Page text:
Do you mean that we can have any number of textures at a time? i.e. array of 'n' textures??

    Thanks

  4. #4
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    No. At some point all your memory is used up.
    But you can have plenty of them depending on their size and the memory available.

  5. #5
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    Quote Originally Posted by Cornix View Post
    No. At some point all your memory is used up.
    But you can have plenty of them depending on their size and the memory available.
    Let me put down what I understood. Suppose, I have a card that supports max texture resolution of 1024x1024. So is it that I can allocate I can allocate 50 textures of size 1024x1024, provided I have enough memory available?

    You said, I can have plenty of them depending on their size and the memory available. The memory you are referring is texture memory right?

    Thanks

  6. #6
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    As far as I know your video card can use your normal RAM if the VRAM is used up.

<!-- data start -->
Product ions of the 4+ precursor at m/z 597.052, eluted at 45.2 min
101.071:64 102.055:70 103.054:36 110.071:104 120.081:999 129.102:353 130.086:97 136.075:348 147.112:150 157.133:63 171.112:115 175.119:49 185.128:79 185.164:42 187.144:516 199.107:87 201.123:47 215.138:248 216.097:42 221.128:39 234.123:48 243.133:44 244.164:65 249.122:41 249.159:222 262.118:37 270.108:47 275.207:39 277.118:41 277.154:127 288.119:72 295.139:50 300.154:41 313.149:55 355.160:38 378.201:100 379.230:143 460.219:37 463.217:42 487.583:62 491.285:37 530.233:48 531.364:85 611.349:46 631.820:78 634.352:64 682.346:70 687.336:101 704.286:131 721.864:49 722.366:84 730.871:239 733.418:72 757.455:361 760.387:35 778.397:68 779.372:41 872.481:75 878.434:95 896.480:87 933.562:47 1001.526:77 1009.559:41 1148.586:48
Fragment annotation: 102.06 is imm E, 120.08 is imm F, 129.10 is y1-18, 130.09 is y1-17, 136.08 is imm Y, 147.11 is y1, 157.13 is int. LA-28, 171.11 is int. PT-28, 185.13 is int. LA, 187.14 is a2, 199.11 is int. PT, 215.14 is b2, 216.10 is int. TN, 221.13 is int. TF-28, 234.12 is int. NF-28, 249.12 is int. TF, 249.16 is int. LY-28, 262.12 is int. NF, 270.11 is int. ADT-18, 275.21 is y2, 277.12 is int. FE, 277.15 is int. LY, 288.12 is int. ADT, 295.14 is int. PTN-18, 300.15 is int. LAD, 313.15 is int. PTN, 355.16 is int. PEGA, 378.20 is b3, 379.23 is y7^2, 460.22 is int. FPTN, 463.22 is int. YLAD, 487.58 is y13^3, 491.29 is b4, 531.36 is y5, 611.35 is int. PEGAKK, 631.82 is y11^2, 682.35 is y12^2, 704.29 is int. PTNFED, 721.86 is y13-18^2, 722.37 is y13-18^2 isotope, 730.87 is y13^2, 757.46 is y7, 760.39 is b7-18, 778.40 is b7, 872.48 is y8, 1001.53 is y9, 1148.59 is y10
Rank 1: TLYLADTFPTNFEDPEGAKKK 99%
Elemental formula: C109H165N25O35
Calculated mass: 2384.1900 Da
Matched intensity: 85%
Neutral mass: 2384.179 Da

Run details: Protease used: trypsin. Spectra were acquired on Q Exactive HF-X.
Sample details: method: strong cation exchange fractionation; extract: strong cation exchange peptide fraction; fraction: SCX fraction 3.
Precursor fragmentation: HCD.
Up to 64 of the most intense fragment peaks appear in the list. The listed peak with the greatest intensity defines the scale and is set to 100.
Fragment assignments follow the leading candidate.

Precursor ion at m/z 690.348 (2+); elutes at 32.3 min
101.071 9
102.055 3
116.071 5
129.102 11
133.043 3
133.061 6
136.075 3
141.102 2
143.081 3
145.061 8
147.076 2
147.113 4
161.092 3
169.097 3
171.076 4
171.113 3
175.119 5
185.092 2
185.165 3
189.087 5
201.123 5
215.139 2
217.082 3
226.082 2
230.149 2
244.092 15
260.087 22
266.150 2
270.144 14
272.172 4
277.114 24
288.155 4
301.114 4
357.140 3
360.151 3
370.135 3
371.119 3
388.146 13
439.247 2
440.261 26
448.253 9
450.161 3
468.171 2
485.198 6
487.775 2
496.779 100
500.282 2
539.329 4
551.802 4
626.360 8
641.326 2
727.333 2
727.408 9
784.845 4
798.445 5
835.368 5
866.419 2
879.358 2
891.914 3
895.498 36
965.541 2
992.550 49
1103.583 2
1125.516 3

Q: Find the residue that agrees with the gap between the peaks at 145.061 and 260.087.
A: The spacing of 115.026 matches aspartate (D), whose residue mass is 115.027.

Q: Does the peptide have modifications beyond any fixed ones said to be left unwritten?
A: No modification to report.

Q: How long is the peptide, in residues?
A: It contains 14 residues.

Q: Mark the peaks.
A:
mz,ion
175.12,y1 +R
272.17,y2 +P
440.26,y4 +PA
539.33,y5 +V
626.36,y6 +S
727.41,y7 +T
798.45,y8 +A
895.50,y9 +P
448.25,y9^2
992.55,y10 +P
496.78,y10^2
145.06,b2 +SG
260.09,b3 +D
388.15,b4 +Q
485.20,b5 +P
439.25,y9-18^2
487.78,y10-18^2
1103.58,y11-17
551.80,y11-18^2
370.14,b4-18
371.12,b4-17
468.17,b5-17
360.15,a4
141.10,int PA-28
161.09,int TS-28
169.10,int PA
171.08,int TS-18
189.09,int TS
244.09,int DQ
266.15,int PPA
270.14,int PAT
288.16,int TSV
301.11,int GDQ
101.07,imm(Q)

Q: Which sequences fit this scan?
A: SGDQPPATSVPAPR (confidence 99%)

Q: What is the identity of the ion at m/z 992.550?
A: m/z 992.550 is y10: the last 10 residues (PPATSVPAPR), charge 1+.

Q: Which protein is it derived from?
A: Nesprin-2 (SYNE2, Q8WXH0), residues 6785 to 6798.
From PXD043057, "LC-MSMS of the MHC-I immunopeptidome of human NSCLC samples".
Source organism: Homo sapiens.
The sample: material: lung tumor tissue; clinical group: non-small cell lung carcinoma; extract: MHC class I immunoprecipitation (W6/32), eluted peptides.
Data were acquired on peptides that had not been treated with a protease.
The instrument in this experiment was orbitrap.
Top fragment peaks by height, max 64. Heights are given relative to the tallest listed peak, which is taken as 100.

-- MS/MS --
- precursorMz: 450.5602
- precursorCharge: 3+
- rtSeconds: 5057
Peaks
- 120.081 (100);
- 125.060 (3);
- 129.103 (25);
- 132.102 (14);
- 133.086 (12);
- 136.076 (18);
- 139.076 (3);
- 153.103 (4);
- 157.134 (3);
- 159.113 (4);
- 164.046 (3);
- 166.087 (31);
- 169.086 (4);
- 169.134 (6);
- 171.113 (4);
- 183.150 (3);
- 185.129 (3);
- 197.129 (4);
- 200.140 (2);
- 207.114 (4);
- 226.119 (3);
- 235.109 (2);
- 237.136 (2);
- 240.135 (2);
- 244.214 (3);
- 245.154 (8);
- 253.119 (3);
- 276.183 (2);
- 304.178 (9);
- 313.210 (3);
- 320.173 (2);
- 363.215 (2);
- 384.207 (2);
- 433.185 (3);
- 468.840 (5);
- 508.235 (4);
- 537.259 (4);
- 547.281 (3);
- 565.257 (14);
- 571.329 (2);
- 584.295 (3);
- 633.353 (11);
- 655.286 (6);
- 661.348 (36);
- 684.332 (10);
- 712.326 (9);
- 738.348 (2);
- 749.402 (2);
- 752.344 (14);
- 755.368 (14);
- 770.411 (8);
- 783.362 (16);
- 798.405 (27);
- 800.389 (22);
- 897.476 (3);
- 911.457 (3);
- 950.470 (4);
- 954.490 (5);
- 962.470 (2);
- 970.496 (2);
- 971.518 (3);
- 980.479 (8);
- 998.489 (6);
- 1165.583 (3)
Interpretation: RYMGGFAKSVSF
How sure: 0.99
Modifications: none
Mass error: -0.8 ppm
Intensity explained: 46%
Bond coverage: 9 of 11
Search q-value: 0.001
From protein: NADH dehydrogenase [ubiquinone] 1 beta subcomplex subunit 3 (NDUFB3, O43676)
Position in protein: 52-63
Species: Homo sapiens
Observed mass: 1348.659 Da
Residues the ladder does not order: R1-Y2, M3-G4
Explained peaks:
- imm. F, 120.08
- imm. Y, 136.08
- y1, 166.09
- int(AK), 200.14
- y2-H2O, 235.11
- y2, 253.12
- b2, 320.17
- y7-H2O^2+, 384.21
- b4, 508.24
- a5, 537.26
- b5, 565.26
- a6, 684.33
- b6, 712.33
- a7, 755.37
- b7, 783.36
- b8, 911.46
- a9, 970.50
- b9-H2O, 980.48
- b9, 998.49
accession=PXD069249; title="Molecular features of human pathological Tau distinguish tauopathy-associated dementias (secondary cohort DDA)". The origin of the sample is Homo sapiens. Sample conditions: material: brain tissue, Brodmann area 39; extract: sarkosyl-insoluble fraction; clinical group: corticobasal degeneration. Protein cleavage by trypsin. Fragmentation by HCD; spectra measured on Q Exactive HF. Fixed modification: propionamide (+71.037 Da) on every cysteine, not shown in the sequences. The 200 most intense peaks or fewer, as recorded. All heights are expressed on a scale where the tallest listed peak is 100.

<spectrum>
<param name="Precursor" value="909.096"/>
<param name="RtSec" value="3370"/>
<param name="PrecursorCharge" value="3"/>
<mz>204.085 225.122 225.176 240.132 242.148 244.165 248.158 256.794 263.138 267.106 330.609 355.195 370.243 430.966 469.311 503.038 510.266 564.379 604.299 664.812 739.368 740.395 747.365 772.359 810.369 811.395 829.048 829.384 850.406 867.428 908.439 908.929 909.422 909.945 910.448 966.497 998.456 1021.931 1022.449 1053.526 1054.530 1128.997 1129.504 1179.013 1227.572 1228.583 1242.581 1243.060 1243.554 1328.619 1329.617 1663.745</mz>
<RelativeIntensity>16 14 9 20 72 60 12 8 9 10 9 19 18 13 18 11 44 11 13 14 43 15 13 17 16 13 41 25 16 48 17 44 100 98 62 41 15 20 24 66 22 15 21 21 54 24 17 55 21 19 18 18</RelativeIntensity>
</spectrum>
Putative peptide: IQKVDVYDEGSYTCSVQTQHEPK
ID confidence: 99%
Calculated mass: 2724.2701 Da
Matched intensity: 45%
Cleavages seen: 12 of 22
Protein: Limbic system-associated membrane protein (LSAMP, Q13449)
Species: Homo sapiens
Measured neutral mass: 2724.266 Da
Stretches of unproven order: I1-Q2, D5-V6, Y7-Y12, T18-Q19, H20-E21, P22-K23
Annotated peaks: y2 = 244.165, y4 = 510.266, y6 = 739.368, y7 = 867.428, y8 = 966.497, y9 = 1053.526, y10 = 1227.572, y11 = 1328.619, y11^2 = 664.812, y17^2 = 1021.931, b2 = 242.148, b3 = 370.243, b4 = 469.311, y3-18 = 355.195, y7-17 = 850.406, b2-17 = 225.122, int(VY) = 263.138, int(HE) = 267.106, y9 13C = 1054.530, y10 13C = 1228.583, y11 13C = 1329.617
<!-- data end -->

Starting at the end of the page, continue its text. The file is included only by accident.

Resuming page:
However, when the video card uses your RAM it will get slower.

    By the way, textures arent *that* big. A 1024x1024 texture should be around 4mb ( (1024x1024x4) / 1024).

  7. #7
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    Quote Originally Posted by Cornix View Post
    As far as I know your video card can use your normal RAM if the VRAM is used up.
    However, when the video card uses your RAM it will get slower.

    By the way, textures arent *that* big. A 1024x1024 texture should be around 4mb ( (1024x1024x4) / 1024).
    Ok that is what is happening. I have divided the image data(pixel data) into 'n' chunks of size 1024x1024. And I have bound those chunks to that many textures. What is happening is after certain m chunks, remaining n-m chunks gets repeated. I mean the output of m is repeated for remaining n-m chunks.
    In some cases, the remaining n-m chunks shows white quads. Any suggestions, why such behavior?

    Thanks

  8. #8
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    How big are the images you're talking about - are we talking gigapixel images streamed from a web server, or something more like a standard digital photograph?